Missing family and friends and Staying Positive

Joanne Fiddy is Strategic Intervention Coach and NLP and EFT Practitioner www.jofiddy.com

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Image Cory Woodward – Unsplash

I have been living in Munich for almost four years now, and while I love it here, I still have days where I miss the UK especially London. During those moments, I always knew I could hop on a plane and go back even for a weekend. With the current situation we find ourselves in, that situation for the time being, is not available. I miss my family enormously and Christmas was particularly tough.

It is easy to dismiss and wave away positive thinking and gratitude, especially when you are feeling down and absolutely rubbish. I get it. Did you know that our brain does not know the difference between what is real and what is imagined. So when you tell yourself something, your mind and body believes you.

Our brains are naturally wired, to be anxious and to focus more strongly on the negative. Rewind back to the cave man days, we needed to be on the look-out for danger in order to survive. Living in a pandemic for so long and being surrounded by the news, it is natural to fall into a habit of negative thinking.

Ask yourself, are you only paying attention to the negative and excluding the rest? Are you looking for evidence that everything can go wrong?

While everything might seem awful, you might even feel it, which is represented by certain tensions in your body, there is positivity and hope out there.

For instance, I miss my family and friends, however I do live in a world with incredible technology, that means I can press a button and see and speak to them. While my mum is missing out on her grandchild growing up, she records a video of herself reading a story or singing a song, so my daughter can see and hear her (and Mama Fids, is actually getting very good at her vids too).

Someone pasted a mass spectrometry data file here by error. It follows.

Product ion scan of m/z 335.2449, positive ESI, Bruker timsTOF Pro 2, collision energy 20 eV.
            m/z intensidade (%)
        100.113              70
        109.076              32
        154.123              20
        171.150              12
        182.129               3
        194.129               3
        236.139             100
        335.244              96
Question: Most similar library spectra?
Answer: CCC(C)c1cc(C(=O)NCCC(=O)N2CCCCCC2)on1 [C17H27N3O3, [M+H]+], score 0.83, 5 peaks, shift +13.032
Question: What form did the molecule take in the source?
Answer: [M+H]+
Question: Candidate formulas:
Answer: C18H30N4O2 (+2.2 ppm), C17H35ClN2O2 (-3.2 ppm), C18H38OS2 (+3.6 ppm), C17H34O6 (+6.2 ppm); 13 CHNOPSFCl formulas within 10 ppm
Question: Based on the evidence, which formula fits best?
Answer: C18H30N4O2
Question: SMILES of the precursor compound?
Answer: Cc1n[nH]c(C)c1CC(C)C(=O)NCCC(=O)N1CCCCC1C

Some days you have to grab those glimmers of light and beam them inside of you.

If you have fallen into an unhelpful thinking rabbit hole, one step you can take is starting a gratitude journal and writing down what you are grateful for each evening. Start small with one if that feels most comfortable and gradually expand to five.

It can feel like an effort at first, especially on a crappy day but long term this can support your mood and your mental health.

Think of positive thinking as a garden, you can scatter some seeds and watch an abundance of shoots blossom over time, or let the stinging nettles grow around you causing you pain.

You always have a choice.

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